Wednesday, 17 October 2012

The best way to support a limb...

One of the main reasons that owners give for shoeing a horse is to provide "support" for the limb. I've always been a bit puzzled by this phrase because if we are honest all a shoe does is shift the loading area of the hoof to the edge - but more importantly I've generally found that the hoof does a far better job of providing support than any shoe. 
Take Millie as an example. She is particularly fascinating because although she has come here with a front limb navicular diagnosis she also had some conformational wackiness going on with her hind feet and legs.

Both her owner and I were quite concerned about her initially (she arrived a few days out of shoes) because the angle of her hind feet was putting strain on her joints and it looked as if she would overload the lateral side. 
A few weeks down the line, however, and its surprising how fast her hooves are stabilising the limbs. She has had the conformation issue for a number of years and it didn't really change in shoes but who would have guessed how supportive her hooves could prove to be, given the chance?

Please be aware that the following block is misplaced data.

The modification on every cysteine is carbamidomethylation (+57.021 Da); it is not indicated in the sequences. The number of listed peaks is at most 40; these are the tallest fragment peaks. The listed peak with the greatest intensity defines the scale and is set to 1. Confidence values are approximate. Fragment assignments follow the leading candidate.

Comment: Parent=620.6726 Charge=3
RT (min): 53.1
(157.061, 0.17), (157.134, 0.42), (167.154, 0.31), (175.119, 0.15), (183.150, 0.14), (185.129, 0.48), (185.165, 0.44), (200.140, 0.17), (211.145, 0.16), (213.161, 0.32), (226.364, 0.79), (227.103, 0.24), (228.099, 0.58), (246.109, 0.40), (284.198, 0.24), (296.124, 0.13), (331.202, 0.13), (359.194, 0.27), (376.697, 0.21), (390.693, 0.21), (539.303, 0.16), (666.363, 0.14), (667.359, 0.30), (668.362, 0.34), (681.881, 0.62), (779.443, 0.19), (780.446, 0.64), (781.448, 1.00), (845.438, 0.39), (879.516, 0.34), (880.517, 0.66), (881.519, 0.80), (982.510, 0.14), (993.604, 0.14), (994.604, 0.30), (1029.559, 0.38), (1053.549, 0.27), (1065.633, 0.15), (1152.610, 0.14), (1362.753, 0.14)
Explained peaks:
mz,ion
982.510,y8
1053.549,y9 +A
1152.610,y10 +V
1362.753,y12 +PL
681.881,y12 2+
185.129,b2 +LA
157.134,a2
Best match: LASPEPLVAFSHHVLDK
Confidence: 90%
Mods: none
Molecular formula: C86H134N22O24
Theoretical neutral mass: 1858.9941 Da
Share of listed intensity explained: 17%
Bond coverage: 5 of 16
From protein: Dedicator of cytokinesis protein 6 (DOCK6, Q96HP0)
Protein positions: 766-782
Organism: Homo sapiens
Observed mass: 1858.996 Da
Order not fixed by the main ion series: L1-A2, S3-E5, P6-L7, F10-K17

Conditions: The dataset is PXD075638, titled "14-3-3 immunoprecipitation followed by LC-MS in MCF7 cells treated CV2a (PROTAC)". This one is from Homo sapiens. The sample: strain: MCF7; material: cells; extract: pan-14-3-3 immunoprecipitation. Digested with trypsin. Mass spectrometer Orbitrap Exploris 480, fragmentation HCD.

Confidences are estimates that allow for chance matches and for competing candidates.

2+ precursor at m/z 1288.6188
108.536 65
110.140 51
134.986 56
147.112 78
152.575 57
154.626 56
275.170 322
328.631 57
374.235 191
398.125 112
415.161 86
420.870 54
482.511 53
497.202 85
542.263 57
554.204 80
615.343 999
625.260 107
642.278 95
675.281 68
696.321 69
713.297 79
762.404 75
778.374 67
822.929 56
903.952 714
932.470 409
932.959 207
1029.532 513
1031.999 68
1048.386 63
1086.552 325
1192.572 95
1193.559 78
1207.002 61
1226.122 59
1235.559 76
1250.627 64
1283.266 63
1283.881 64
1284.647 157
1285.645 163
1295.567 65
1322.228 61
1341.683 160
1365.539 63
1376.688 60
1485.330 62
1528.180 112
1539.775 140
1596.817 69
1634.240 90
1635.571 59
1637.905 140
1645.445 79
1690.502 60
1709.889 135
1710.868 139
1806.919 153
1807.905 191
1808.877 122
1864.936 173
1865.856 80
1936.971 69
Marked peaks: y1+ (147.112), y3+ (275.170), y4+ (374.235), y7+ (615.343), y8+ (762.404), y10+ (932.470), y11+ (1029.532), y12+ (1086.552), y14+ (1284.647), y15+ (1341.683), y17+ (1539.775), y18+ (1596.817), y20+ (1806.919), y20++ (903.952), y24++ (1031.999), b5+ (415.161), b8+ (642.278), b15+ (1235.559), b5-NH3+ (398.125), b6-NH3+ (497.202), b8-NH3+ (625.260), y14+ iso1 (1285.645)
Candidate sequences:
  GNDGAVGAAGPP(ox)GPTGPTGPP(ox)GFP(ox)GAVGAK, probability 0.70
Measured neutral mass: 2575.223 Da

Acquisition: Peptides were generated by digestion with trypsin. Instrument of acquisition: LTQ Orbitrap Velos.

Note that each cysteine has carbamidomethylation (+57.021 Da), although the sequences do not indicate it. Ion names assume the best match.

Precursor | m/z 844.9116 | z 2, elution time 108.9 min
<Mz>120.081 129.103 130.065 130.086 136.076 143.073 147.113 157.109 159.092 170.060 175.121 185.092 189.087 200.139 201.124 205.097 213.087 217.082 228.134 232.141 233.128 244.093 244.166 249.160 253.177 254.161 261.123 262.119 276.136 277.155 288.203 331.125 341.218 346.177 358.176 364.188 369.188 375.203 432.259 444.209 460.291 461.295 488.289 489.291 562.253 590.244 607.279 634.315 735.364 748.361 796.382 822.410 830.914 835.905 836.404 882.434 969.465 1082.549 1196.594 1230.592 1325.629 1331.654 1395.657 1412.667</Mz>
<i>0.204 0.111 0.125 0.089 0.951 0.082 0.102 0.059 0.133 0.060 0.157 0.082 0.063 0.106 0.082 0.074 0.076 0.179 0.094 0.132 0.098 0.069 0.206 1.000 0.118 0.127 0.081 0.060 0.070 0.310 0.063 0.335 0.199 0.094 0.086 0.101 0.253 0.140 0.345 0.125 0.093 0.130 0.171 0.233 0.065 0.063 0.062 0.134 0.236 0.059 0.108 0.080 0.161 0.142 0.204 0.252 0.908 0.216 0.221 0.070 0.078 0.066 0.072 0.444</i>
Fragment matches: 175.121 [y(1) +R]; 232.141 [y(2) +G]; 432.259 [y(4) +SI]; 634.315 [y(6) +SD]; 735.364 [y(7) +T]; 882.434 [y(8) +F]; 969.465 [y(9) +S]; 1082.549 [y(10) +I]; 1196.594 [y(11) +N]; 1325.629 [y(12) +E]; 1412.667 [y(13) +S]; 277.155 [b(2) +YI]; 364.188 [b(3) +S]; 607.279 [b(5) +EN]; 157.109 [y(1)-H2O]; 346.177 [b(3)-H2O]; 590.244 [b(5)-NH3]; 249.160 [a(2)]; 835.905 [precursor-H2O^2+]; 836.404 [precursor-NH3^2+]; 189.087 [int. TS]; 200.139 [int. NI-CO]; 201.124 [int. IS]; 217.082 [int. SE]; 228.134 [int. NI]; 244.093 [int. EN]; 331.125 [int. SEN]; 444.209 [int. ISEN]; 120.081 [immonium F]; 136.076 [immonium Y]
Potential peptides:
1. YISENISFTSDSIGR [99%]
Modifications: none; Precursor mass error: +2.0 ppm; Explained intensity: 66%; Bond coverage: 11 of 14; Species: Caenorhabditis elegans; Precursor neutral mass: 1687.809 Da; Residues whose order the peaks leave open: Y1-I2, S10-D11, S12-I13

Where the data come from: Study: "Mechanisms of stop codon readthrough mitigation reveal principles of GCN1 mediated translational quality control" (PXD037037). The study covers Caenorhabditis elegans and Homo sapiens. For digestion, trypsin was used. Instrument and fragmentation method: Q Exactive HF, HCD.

These are her front feet from day one and (below) after 4 weeks. Some rebalancing but lots of improvement still required. I suspect with Millie though that her hind feet need to be right before she can properly load her front feet so I suspect her to improve from back to front.

Millie's shoes had come off just before she arrived and over 4 weeks her feet have become stronger, as you can see from these photos. 
Interesting again how - far from her feet breaking off out of shoes - they are actually growing down stronger.
This is the most revealing angle to assess change in "navicular" horses - if the palmar hoof is becoming stronger and loading more evenly its a good sign that we are on the right track.
So the answer to the question? The best way to support the limb is to allow the hoof to do its job. 

1 comment:

Jassy Mackenzie said...

She has hinds exactly like my Cordon! Funny looking things that point inwards when allowed to :-) His hinds grew so differently when he went barefoot that I have a photo somewhere of the hoof actually looking twisted as it grew down.